Posted by: Sharon Fisher
box, cloud storage, cloud sync, digital vault, dropbox, google drive, icloud, skydrive
Back in the day, any person who was a reasonable risk used to get a fistful of credit card offers in the mail every month — 0% interest for six months, no fee for the first year, $25 credit if you charged one thing, etc. And while I know people into leverage and arbitrage who found ways to make money on these deals by having one credit card pay off another, I never did — mainly because I couldn’t trust myself to keep track of all the various offers in a way that wouldn’t come back to bite me.
So here we are today, and we have a batch of cloud storage and cloud synchronization services — Box, Dropbox, Drive, SkyDrive, and so on, not to mention my venerable Qwest Digital Vault, which magically changed its name to the CenturyLink Digital Vault when CenturyLink bought Qwest.
I have quite an assortment of space kicking around — 25 GB with Google Drive, 2 GB with Dropbox, 5 GB with Box, and I think 7 GB with SkyDrive; I already missed out on a 25-GB offer there, and if there’s an easy way to find out what my capacity is there, I’m not finding it. (I can consider myself lucky I don’t have iCloud. I don’t think.)
My Digital Vault is a whole other kettle of fish. I thought I had 25 GB there — but when I try to log in, it doesn’t recognize my password. Then again, unless my mother has come back from the dead and changed her maiden name, it doesn’t recognize that, either, so perhaps I’m actually using the wrong ID — but the site doesn’t offer me a way to be reminded what that is, and so far I’ve gone through two separate kinds of chat sessions and neither of them can tell me, either. In any event, its website says it only offers 2 GB free, so that’s probably what I have.
(Plus I have BackBlaze for my actual backups, but I’m not counting that.)
That all totals up to 41 GB, which sounds pretty impressive.
The problem is, it’s not really enough to do anything with. It’d be great to store all my pictures in the cloud, so I could always retrieve them and have plenty of copies to keep them safe, but the picture folder on my NAS (aka “The Big Brick,” 2 terabytes) is 57 GB all by itself. Yes, some of those are duplicates — remember the part about copies to keep them safe? — and some of those are videos, now that I have a camera that can take both still photos and videos. Plus every few months or so I collect all my pictures from all the various sources and save those to the big brick, so they’re all together.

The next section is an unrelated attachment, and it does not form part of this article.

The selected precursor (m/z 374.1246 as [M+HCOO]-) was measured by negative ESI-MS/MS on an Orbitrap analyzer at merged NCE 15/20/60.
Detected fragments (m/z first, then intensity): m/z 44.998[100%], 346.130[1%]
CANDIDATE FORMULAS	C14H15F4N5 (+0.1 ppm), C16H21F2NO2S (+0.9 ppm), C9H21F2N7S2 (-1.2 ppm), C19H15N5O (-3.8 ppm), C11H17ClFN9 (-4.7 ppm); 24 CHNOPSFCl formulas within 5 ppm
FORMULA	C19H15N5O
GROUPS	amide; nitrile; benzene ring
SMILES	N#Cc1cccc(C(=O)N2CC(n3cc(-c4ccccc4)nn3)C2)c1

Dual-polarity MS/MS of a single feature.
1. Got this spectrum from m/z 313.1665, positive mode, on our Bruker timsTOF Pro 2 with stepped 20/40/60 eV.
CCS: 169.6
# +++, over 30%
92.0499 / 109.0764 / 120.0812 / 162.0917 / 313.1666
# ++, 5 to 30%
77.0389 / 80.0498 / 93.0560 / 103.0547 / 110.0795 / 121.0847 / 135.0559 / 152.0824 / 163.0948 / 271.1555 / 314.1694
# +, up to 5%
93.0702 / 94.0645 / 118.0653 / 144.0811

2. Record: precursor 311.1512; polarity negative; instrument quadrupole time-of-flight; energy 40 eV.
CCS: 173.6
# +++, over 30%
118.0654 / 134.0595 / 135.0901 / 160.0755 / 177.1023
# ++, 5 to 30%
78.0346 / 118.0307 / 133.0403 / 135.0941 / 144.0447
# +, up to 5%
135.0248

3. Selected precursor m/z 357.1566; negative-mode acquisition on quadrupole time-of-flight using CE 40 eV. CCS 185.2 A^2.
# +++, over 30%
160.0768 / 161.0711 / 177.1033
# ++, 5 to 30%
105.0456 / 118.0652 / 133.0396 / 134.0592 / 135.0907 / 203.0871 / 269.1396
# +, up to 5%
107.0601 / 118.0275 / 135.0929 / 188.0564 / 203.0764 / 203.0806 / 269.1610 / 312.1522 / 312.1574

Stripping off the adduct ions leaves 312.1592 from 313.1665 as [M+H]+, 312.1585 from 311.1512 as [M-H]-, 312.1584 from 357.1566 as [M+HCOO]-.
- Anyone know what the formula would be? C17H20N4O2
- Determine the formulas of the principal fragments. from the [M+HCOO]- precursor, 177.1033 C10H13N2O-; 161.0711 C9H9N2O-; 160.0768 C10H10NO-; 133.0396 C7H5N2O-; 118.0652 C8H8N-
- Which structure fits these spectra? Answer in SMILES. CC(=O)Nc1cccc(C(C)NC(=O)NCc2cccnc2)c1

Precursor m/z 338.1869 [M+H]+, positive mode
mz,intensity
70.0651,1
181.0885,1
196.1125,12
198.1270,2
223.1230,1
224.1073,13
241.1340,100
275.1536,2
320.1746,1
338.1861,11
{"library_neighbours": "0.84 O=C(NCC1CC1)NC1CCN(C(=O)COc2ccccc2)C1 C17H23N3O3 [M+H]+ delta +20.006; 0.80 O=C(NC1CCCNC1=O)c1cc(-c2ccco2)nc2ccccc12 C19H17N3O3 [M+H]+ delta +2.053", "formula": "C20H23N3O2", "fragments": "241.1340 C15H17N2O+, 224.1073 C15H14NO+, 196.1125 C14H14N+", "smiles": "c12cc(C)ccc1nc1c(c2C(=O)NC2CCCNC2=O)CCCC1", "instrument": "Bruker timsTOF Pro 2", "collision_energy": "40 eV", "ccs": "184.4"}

Yes, I should delete all the picture copies sometime — but I’m petrified about making a mistake, and who’s got time?
But for the sake of argument, let’s pretend that I’ve found something I can store in the cloud, something that fits. So then I have to try to keep track of which of my fistful of services I’ve stored it in. I also have to keep track of how to get into each one — something I’ve already demonstrated I have trouble with.
I can sign up for Spanning Stats for Google Drive, but that’s yet another site I have to remember to go check. Plus it turns out that it’s actually a sales tool to encourage you to sign up for its Google Drive backup service. Great. Google doesn’t back up its own cloud service?
That brings up my next level of fear — how do I make sure that what I put into the cloud is still there the next time I look for it? I certainly wouldn’t put my *only* copy of my pictures up there — what if there was a problem? What if the service went out of business? If I have to keep copies and worry about backups and synchronization with the cloud, too, then what’s the point?
(I’m not even worrying yet about the different levels of privacy that the different products offer — and I probably should.)
Spanning Stats also helps me only for Google Drive — I would need an application for Box, Dropbox, SkyDrive, and so on. So that’d be at least five applications and websites (each with their own user ID and password) that I’d have to remember.
What I really want is one thing that would check all my cloud storage systems and tell me what’s in each of them. And maybe while it’s at it, it could also keep track of all the various special offers I get for more free cloud storage space — and when they’re going to expire, and how to move the files around so I don’t get charged for anything. Because you know that’s coming, if it’s not already here. We’ve seen it with the credit cards.
Speaking of which, maybe someone could write an app like that for credit card offers, too.